Panama Canal transits are set to pick up in the coming months, analysts say, with varying impacts on freight markets.

According to notes from ABG Sundal Collier and BRS, water levels on the canal are set to rise as the Central American country begins its rainy season this month, allowing the canal authority to boost transits further.

“Inefficiencies driven by Panama Canal transit disruptions are projected to ease by the end of [the third quarter], as weather projections point to an increase in rainfall in the next months, which bodes well with the end of El Nino,” BRS said in its weekly tanker report.

The shipbroker said this would likely unwind the inefficiencies that boosted US Gulf Coast MR rates to their current levels, which the Baltic Exchange assessed at $35,570 per day in the Atlantic basin on Monday.

ABG analyst Petter Haugen said the increase in transits would increase the number of VLGCs and car carriers using the canal “but we believe this is unlikely to cause any severe correction in these markets”.

He said VLGC rates jumped to more than $60,000 per day in recent weeks following a correction in January, with another $20,000 per day in potential upside given the difference in prices between propane in the US and Asia.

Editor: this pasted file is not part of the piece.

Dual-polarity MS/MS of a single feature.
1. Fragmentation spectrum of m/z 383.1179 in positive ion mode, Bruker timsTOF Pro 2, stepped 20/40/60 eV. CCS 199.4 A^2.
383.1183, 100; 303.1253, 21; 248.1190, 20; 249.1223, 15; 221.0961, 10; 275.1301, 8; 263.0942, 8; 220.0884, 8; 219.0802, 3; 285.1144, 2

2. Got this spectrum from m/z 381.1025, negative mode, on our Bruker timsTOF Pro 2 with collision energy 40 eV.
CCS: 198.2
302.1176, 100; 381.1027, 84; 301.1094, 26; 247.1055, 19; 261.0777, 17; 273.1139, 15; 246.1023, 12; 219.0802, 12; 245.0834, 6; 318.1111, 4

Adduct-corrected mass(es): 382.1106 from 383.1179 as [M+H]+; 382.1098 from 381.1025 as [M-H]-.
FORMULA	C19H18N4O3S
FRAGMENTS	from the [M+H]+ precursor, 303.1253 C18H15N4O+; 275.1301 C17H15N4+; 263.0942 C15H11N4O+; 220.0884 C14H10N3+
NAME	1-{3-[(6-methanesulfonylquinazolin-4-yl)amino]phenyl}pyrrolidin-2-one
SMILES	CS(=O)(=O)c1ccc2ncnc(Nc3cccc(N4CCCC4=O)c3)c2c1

“In fact, allowing for VLGCs to again use the canal without significant auction costs could support the rates in this segment as rates today would have been above $100,000 per day if they were set by the Panama voyage calculation,” Haugen added.

He said LPG carrier transits were down 27%, from the 2023 average, while LNG carrier transits fell 53%, bulkers down 61% and product tankers down 33%.

Car Carrier transits are down 70% versus the 2023 average, he said.

That segment has seen a significant boost in rates, largely driven by the rise in Chinese electric vehicle exports, which have outstripped the supply of ships, coupled with the flight of vessels from the Red Sea over security concerns.

But Panama Canal disruptions have also had a positive impact, owners have said.

Canal transits have been restricted since October, due to low water levels at Gatun Lake, with the Panama Canal Authority gradually lowering the number of transits from the normal capacity of 36.

The authority blamed drought conditions brought on by El Nino, a climate event in the Pacific Ocean, but did note water levels were unusually low.

In January, the authority began raising the number of transits and further again in March, with auctions for additional slots beginning early that month.